Egypt Says No to U.S. Wheat, Even with $100 Million Credit Line

February 19, 2015 05:28 PM
Egypt Says No to U.S. Wheat, Even with $100 Million Credit Line

Not even a $100 million credit line could entice the world’s biggest wheat buyer to purchase U.S. supplies.

Egypt, which got the U.S. loan agreement, canceled a tender to buy American wheat Wednesday because the prices were too expensive and then asked for offers from other international suppliers. The failed sale shows how unattractive U.S. grain is to buyers with the dollar near the highest level in more than a decade and ample global inventories.

Buyers are instead choosing European wheat as the weakening currency and cheap shipping costs make grain from France and Romania more competitive. Wheat from the region to North Africa costs about $50 a metric ton less than U.S. supplies, based on data from the International Grains Council that includes freight charges as of Feb. 10.

“U.S. wheat is really too expensive compared to what Egypt can buy in Europe,” Manon Leygue, analyst at ODA U.K., a unit of French farm adviser Offre et Demande Agricole, said by phone from Bartlow, England. “French wheat will be easier to buy from Egypt, because in France there is still a big amount to export.”

U.S. wheat futures fell 21 percent since Dec. 18. Futures were little changed at $5.23 a bushel at 7:29 a.m. on the Chicago Board of Trade. Milling wheat in Paris added 0.5 percent to 188.50 euros ($214.46) a ton on Euronext.


Wheat Shipments

U.S. exporters have sold 20.7 million tons of wheat since the marketing year began June 1, 24 percent less than the same time last season, according to data from the U.S. Department of Agriculture. Japan and Mexico have been the biggest buyers.


Export commitments to Egypt, which include private sales done outside the state-run General Authority for Supply Commodities, stand at 96,300 tons, down from 223,100 tons at this time last year. The country hasn’t purchased any U.S. wheat though its state-run tender system in the past five months.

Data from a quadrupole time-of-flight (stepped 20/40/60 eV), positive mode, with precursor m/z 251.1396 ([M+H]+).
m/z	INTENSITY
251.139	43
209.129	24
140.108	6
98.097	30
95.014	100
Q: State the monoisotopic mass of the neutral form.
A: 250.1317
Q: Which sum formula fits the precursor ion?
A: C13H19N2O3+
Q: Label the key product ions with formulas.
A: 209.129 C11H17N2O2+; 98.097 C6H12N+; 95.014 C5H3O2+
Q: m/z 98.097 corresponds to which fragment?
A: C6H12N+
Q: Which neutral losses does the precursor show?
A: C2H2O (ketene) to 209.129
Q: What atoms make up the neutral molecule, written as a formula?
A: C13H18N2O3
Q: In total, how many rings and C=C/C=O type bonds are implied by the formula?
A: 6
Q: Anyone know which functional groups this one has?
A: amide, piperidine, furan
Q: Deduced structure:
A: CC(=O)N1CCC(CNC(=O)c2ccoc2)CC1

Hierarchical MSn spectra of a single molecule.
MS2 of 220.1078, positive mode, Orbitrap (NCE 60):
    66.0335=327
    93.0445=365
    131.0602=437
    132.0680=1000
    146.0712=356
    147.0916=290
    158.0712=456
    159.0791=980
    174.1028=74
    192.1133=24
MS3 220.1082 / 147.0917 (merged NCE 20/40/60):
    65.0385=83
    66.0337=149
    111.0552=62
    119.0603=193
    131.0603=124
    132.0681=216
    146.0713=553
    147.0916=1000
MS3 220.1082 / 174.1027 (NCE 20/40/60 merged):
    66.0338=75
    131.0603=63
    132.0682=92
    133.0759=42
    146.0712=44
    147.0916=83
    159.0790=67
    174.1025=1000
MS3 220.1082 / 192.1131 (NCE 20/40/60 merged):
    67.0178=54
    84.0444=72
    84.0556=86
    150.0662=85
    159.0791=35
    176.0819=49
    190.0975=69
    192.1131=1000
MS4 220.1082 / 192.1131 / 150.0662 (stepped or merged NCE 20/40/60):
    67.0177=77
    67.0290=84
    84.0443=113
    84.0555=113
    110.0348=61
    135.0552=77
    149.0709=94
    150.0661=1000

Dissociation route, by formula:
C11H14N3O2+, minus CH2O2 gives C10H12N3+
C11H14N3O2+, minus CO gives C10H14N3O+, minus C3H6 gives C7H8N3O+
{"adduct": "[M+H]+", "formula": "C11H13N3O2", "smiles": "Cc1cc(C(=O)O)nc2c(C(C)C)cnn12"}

The U.S. grain prices offered Wednesday by companies including Cargill Inc. and Bunge Ltd. were “much higher than world prices,” said Mamdouh Abdel Fattah, vice chairman of GASC.

After rejecting the tender, GASC said it would hold another bid seeking at least 60,000 tons of wheat for shipment between March 15 and 25. It received offers of supplies from France, Romania, Ukraine and the U.S., according to two traders involved who asked not to be identified because they’re not authorized to speak to media. The U.S. wheat from Louis Dreyfus and InVivo was the most expensive, the trader offers showed.


France, Romania

There’s no time limit for the $100 million credit line from the U.S. to buy American wheat, Supply Minister Khalid Hanafy said earlier this month.


France has been the biggest supplier to GASC tenders in recent months, with sales to Egypt of 840,000 tons since December, according to data compiled by Bloomberg. Romania sold 300,000 tons in that time, while Russia and Ukraine provided smaller quantities

With European prices so cheap, shipments are surging. The EU issued export licenses for 1.67 million tons of wheat in the week through Feb. 3, the highest in data going back to July 2004. The total fell to 626,032 tons in the following week.

“We see very high export figures over the last few weeks,” Klaus Lutz, the chief executive officer of Munich-based trader BayWa AG, said by e-mail. “There is a very positive situation in the international grain market for EU exports.”

Russia, the world’s fourth-biggest wheat exporter, has clamped down on overseas wheat sales as the country struggles with a looming recession and food inflation accelerating at the fastest pace in six years. The country started taxing wheat exports this month and shipments plunged 97 percent in the seven days to Feb. 11, compared with the previous week, as the charges began to take effect.

“Buyers are going to be a little bit reluctant to go to the Black Sea region and the U.S. is not really price competitive,” Amy Reynolds, a senior economist at the IGC in London, said by phone Friday. “The EU at the moment is certainly the origin of choice.”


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